“It Might Get Damaged”
Over my years as a CIO I’ve heard lots of reasons to not deploy something. One of the most perplexing to me is the “it might get damaged” argument (or its corollaries, “it might go down,” “it might get hacked,” and “it might get stolen”). It is very easy to give this kind of argument a very flippant response. You know, like “and a meteor might fall from the sky and strike us dead” (one of my personal favorites). The reality is, though, that there is some interesting and nuanced conversation to be had regarding risk and risk tolerance when thinking about deploying IT solutions.
It Might Get Damaged
Any time you deploy a hardware solution to a member of your community, damage is a possibility. It might be a small possibility, but it’s a possibility none-the-less. A desktop computer could be sitting on the floor when the water line in the office breaks (happened to me). A laptop computer could fly off the roof of the car when you pull away and forget it’s there (also, happened to me). Your servers could be in a rack in the basement when rain floods it (yup, this one too). To some extent, these are known possibilities (OK the flooded server room was a bit of a surprise) and are usually figured into your budget for replacements and repairs. They are acceptable risks given the cost of the equipment. I don’t know of anybody who doesn’t deploy a laptop because it might get damaged.
Sometimes, though, you have this brand new thing you’ve never rolled out. It’s hard to know what might cause it to be damaged, and you aren’t sure how rugged it is. This is worse than increased risk – this is unknown risk. I try to remind my staff to look at the value of the equipment and the impact if it fails when deciding what to do. If it’s $1,000 piece of equipment and we have some kind of backup plan, then let’s not worry about it. Deploy it and use the opportunity to gather data. If it’s a $200K one-of-a-kind piece of equipment, then maybe we need to do some more research.
It Might Go Down
A CIO colleague of mine says about almost every software project, “we are going live, not perfect.” If you wait until there is zero risk of unplanned down time on a system, you will never, ever, ever deploy it. So the trick is to sync up your release schedule so that the amount of risk of the system doing something bad matches your institution’s tolerance for risk. If you’re not sure what your institution’s tolerance for risk is, that’s a challenge for another post. Suffice to say, you’ll need to figure it out.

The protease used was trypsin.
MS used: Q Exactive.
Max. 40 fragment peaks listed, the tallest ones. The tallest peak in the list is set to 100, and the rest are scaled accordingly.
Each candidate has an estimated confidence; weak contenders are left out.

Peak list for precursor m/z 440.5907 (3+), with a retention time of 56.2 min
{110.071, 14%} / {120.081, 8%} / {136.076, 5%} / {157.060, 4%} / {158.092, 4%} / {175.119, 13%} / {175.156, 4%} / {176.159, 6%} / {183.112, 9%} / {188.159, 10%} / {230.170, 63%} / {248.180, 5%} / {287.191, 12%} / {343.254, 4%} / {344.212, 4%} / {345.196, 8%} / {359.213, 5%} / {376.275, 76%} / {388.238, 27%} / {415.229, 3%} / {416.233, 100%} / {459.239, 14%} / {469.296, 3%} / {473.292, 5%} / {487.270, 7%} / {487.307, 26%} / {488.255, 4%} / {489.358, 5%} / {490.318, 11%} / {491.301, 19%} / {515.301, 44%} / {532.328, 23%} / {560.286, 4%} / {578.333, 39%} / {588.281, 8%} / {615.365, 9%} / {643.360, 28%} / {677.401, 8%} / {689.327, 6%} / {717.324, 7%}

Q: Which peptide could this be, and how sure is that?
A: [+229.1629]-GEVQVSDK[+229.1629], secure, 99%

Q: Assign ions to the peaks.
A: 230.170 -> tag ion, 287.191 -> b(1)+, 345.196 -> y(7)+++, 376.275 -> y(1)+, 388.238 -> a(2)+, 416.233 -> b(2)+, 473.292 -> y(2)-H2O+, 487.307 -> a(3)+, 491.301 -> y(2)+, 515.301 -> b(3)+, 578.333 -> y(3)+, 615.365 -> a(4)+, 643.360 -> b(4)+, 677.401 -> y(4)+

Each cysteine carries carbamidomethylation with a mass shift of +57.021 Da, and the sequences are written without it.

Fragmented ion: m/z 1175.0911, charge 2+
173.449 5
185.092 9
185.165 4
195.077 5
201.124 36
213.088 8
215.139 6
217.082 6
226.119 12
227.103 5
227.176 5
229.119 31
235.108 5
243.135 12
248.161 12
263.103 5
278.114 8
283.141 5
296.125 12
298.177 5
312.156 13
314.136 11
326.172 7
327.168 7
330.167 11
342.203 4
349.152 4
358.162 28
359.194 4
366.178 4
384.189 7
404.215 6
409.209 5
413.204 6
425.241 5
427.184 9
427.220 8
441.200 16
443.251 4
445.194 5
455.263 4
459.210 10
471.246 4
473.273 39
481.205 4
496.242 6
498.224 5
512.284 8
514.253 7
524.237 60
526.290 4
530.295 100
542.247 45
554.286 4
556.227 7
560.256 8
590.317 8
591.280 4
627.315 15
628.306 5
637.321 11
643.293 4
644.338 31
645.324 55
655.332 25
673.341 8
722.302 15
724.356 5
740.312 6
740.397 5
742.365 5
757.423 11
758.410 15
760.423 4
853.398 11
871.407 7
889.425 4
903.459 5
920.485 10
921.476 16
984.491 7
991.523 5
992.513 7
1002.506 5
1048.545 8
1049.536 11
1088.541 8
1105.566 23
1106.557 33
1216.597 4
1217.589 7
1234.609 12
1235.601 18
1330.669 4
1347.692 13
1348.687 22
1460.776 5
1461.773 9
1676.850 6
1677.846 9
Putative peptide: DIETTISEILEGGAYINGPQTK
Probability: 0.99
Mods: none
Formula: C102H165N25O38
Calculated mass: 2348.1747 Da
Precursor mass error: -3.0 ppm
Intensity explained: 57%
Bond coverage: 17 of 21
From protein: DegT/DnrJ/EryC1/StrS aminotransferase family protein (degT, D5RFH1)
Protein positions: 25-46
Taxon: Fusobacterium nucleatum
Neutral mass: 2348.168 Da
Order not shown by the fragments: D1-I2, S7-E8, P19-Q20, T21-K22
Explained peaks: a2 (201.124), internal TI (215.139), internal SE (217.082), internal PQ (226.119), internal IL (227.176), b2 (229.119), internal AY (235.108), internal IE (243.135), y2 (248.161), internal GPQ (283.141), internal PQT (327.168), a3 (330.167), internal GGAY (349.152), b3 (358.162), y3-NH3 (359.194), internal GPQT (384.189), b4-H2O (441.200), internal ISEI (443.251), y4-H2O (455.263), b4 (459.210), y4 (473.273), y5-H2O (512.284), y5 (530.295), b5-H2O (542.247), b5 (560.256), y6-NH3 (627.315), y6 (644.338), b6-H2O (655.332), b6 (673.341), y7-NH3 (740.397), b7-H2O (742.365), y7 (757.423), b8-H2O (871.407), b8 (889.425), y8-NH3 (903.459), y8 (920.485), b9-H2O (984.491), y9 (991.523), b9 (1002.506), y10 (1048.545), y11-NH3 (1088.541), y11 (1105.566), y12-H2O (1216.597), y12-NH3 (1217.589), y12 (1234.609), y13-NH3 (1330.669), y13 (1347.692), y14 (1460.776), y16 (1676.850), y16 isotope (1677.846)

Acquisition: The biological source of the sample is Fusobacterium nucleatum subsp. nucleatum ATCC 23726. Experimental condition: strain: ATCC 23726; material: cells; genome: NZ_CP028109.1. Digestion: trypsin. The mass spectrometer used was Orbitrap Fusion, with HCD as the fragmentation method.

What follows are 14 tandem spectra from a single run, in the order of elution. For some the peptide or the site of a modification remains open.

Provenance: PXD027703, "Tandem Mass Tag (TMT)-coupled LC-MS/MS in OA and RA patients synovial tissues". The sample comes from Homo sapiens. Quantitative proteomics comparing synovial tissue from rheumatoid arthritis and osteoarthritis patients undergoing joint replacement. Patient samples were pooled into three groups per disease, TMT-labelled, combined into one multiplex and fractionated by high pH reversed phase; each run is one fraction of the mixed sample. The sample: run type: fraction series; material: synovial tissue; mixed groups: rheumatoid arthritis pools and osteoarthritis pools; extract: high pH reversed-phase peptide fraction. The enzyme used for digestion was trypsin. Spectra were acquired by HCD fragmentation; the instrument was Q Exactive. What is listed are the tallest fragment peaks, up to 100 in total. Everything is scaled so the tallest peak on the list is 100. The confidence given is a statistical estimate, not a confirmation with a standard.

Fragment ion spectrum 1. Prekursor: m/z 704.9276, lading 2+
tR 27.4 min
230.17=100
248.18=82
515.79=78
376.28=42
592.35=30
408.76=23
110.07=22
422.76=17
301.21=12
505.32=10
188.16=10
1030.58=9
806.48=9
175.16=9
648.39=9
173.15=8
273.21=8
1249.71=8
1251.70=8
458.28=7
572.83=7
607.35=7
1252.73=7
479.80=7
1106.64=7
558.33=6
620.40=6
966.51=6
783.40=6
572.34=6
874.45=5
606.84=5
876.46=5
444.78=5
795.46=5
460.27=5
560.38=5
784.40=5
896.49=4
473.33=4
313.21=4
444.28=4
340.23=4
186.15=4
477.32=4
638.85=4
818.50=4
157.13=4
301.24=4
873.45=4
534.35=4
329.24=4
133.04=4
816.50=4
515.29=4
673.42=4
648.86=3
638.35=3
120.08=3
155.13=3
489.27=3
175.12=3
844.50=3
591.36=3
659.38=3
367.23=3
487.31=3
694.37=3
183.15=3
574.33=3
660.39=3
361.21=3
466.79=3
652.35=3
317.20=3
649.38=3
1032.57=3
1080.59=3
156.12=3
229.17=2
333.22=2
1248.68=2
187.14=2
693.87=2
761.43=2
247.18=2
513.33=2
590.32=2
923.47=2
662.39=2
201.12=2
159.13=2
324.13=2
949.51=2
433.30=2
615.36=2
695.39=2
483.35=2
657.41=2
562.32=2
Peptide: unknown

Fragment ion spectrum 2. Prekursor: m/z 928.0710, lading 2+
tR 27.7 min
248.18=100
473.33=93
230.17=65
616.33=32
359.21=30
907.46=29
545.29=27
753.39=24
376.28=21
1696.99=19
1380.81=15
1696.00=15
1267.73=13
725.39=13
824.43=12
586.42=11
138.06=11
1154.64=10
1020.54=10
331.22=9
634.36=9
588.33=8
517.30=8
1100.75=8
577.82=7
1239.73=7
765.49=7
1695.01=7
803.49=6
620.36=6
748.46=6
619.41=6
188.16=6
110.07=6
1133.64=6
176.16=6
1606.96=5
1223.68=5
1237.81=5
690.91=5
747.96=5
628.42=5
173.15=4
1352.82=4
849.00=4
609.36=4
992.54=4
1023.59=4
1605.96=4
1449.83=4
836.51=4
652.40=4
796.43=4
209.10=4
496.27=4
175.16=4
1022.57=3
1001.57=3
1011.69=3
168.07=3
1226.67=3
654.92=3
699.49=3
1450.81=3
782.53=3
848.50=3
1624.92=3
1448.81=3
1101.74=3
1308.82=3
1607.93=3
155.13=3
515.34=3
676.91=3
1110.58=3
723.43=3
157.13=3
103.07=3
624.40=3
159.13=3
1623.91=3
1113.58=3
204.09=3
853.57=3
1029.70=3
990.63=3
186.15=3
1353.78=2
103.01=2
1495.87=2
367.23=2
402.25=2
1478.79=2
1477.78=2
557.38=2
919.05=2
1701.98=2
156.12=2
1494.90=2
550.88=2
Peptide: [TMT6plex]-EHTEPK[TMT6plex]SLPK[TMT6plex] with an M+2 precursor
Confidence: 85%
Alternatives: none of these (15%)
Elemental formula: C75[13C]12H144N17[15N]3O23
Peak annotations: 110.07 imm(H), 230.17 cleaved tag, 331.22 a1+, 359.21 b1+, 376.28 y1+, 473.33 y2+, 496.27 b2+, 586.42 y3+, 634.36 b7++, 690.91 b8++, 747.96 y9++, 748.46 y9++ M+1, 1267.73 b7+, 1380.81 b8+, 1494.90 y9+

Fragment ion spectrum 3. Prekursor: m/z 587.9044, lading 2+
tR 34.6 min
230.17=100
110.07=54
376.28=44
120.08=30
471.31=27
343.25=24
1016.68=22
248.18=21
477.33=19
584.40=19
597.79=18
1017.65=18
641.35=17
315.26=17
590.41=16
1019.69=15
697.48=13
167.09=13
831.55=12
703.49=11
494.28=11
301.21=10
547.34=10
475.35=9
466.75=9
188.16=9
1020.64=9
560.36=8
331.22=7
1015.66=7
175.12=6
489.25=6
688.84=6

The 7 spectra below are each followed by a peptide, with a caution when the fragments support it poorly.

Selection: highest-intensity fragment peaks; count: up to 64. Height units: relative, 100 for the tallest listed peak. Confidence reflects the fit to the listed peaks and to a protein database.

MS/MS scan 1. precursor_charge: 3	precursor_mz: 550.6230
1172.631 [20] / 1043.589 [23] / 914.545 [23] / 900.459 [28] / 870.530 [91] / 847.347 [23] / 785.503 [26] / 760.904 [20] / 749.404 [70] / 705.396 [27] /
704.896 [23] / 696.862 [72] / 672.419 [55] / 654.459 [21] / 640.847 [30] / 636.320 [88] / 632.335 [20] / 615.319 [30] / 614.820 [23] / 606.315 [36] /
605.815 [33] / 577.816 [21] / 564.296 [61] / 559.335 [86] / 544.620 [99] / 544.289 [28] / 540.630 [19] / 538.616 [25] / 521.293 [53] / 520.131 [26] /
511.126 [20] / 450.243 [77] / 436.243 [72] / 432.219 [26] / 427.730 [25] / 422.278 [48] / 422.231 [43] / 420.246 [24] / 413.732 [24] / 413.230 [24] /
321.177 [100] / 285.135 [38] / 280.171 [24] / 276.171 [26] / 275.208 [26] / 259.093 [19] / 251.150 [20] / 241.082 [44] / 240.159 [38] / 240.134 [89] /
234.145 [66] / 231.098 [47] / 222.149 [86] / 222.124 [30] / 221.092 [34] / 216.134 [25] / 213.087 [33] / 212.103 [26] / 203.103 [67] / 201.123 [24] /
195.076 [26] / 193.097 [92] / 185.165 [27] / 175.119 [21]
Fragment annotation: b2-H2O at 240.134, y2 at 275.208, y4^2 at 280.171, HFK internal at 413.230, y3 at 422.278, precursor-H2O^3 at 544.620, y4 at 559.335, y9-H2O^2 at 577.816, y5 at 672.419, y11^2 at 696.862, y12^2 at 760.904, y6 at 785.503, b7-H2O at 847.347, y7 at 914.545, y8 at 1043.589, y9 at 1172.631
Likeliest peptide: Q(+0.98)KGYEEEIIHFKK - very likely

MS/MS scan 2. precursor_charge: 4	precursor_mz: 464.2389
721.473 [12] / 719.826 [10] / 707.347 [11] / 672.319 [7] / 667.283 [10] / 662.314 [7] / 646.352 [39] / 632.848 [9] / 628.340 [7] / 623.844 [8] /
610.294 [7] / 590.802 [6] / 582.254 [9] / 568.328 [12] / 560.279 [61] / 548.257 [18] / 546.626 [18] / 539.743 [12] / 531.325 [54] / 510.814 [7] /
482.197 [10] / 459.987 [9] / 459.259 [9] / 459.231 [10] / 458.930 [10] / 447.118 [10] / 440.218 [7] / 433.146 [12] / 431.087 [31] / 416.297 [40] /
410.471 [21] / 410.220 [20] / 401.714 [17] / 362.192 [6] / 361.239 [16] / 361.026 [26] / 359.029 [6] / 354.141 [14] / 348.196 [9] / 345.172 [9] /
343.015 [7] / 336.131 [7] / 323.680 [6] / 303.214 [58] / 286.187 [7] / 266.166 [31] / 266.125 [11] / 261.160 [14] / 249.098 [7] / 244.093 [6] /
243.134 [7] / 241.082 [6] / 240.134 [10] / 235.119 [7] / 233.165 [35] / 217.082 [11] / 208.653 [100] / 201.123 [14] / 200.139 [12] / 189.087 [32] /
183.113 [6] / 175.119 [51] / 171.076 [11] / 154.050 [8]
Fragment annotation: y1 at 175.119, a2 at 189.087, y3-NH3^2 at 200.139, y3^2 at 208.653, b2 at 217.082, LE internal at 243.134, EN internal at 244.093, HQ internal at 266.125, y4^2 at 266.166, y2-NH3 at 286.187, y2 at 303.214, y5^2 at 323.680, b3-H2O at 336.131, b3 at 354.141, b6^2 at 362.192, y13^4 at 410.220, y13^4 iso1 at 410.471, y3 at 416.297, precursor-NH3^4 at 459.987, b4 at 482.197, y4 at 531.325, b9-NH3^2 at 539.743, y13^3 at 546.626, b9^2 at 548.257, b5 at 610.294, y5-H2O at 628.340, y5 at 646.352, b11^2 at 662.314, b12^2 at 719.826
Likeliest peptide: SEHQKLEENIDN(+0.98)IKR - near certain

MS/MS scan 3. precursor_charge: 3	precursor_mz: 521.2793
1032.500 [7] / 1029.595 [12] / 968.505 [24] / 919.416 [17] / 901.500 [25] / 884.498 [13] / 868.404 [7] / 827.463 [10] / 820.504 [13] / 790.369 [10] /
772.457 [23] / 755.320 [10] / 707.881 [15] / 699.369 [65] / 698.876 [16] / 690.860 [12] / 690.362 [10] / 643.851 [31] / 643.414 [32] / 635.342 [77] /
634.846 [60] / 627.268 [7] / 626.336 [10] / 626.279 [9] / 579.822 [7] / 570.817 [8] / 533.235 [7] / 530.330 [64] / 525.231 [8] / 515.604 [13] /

It Might Get Hacked
Ultimately, this is a great deal like “it might go down.” I know colleagues that spends millions of dollars every year on cyber security and still got hacked. My entire IT budget isn’t that large, so if they can’t make their systems un-hackable, I know I can’t. The important thing here is to understand the potential attack vectors, communicate them, and help the institution decide if the functionality is worth the risk outlined.
It Might Get Stolen
Many, many years ago I watched a colleague spend thousands of dollars and many person hours to come up with a way to protect classroom projectors from being stolen. I did the math, and I think they spent $2,500 per device to protect something that was only worth $1,800. I guess if you have devices being stolen every week that might make sense (and probably warrants a conversation with your security folks), but if that spending is in response to one theft and a “never again” attitude, you might be in trouble.
It’s Often not about Risk
At the end of all this, there is one other thing to remember. Sometimes all these conversations aren’t actually about risk or risk tolerance. They’re about resistance to change and a desire not to get blamed for failure. The former is a really hard nut to crack, and I tend to just treat it as if the conversation is really about risk. If you can help your staff (or institution) understand that there has to be some level of acceptable risk, then sometimes the resistance to change will go away. Trying to avoid blame requires some work as well. I try very hard to make sure everyone knows when something is experimental (high risk with the expectation of failure at some level) and when it is production (lower risk and less tolerance for failure). Setting those expectations up front help people understand the point at which things go from “no worries, move on” to “this is a problem.” The other thing I try and do is make sure everyone understands their roles and responsibilities. I’ll never be upset with someone for something that isn’t their responsibility or is out of their control.
Helping your staff and colleagues work though these surface issues to find the right risk stance will make a huge difference as you look at IT deployments.